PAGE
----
“This study suggests that atmospheric oxygen levels did not reach and maintain modern levels for millions of years after the Cambrian explosion, which is traditionally viewed as the time when the ocean-atmosphere was oxygenated,” Edwards said. “In this research, we show that the oxygenation of the atmosphere and shallow ocean took millions of years, and only when shallow seas became progressively oxygenated were the major pulses of diversification able to take place.”

However, it still remains unclear what effect higher oxygen levels may have had on animal life, the researchers said.

The study has been published in the journal Nature Geoscience.

By Kyla Cathey, Earth.com staff writer

Image credit: luisrsphoto, Shutterstock.com

Carbon emissions from plant respiration largely underestimated

Plant respiration contributes more to carbon emissions than previously thought, according to a new study from the Centre for Ecology & Hydrology. The scientists also found that global warming may weaken the ability of Earth’s surface to absorb emissions.

The researchers based their study on the comprehensive global trait database, which contains over 10,000 measurements of carbon dioxide plant respiration. The experts linked this data to computer models of global land carbon cycling.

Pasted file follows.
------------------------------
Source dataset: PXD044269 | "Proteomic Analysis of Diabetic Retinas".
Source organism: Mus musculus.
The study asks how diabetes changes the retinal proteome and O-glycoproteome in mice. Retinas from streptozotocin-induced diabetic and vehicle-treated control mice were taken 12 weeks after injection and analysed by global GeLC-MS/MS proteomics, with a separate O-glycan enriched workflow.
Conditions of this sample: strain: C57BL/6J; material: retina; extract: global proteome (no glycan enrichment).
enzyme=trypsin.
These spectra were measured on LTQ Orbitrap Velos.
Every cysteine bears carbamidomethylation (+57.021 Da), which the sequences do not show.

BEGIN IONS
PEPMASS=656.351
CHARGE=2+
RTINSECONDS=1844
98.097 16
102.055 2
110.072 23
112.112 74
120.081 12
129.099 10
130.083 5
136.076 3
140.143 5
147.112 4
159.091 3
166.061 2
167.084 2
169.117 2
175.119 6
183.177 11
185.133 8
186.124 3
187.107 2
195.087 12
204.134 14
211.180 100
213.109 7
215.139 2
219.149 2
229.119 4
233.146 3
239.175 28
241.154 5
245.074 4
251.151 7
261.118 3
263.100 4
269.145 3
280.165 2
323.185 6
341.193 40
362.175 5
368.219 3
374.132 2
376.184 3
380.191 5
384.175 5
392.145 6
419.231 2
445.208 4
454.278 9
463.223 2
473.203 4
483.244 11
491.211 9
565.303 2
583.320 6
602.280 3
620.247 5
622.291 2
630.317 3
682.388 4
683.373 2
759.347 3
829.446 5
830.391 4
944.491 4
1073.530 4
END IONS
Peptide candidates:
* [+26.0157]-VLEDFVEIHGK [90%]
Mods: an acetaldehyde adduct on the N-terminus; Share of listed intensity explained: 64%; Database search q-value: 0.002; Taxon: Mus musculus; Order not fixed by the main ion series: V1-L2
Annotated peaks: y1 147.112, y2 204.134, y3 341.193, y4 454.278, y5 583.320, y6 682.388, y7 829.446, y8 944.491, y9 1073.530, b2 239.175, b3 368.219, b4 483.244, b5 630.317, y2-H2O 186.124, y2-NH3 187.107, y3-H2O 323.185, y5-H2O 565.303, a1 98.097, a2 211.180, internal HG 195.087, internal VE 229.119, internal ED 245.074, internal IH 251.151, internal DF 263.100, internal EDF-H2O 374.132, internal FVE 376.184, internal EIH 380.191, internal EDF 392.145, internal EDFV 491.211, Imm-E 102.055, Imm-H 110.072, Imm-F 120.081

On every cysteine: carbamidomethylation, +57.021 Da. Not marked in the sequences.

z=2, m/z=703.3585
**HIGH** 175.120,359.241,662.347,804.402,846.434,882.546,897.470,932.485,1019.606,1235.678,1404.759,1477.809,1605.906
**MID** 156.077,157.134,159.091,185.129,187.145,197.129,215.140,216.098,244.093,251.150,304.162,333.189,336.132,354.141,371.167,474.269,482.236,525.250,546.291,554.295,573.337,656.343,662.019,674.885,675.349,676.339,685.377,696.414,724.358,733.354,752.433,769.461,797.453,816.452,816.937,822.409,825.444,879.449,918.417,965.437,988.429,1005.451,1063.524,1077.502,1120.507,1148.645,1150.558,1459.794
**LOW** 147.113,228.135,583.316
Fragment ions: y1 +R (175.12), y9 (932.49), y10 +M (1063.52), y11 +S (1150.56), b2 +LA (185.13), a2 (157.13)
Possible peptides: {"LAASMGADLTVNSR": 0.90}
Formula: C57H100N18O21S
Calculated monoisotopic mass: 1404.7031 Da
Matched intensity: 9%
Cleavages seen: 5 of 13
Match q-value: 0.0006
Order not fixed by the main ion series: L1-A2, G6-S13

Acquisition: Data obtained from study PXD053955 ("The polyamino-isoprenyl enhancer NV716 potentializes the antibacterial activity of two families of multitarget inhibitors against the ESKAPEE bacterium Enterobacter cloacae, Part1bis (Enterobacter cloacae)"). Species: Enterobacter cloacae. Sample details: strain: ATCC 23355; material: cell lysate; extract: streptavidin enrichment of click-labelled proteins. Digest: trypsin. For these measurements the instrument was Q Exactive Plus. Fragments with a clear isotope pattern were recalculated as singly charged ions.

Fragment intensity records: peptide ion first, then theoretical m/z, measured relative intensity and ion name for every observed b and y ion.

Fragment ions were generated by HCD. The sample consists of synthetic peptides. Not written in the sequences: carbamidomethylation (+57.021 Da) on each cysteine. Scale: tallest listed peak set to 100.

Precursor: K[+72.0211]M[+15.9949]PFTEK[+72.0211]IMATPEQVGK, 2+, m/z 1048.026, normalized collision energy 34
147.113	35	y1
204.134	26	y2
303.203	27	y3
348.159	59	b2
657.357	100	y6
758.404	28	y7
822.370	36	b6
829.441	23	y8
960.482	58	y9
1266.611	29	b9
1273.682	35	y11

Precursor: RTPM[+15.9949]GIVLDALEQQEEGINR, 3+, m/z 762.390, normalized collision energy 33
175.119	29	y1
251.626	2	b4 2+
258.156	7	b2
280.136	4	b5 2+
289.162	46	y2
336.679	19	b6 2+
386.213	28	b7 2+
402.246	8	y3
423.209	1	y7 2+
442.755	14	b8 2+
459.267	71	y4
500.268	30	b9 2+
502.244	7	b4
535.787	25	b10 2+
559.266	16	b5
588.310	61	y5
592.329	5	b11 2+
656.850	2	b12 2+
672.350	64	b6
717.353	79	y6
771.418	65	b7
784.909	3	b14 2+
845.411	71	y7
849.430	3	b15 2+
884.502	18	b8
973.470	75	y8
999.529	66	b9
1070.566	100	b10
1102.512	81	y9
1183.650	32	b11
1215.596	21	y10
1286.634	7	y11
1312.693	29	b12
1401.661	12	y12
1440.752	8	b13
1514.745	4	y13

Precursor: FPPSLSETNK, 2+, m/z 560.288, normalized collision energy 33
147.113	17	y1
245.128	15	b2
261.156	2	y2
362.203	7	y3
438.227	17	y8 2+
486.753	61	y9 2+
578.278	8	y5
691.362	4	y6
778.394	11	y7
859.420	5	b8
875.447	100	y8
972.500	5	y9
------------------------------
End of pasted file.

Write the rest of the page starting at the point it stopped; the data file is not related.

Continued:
“The study uses plant respiration data from over 100 remote sites around the world, from hot deserts in Australia, to the deciduous and boreal forests of North America and Europe, the arctic tundra in Alaska, and the tropical forests of South America, Asia, Africa and northern Australia,” said study co-author Owen Atkin.

The analysis revealed that plant respiration has been an underestimated source of carbon dioxide emissions. Carbon release by plant respiration worldwide was found to be as much as 30 percent higher than previously calculated.

The study also demonstrated that as global temperatures rise, respiration will increase significantly and vegetation will become less effective in absorbing carbon dioxide emissions triggered by fossil fuels.

“Plants both capture carbon dioxide and then release it by respiration,” explained lead author Chris Huntingford. “Changes to either of these processes in response to climate change have profound implications for how much ecosystems soak up carbon dioxide emissions from burning fossil fuels.”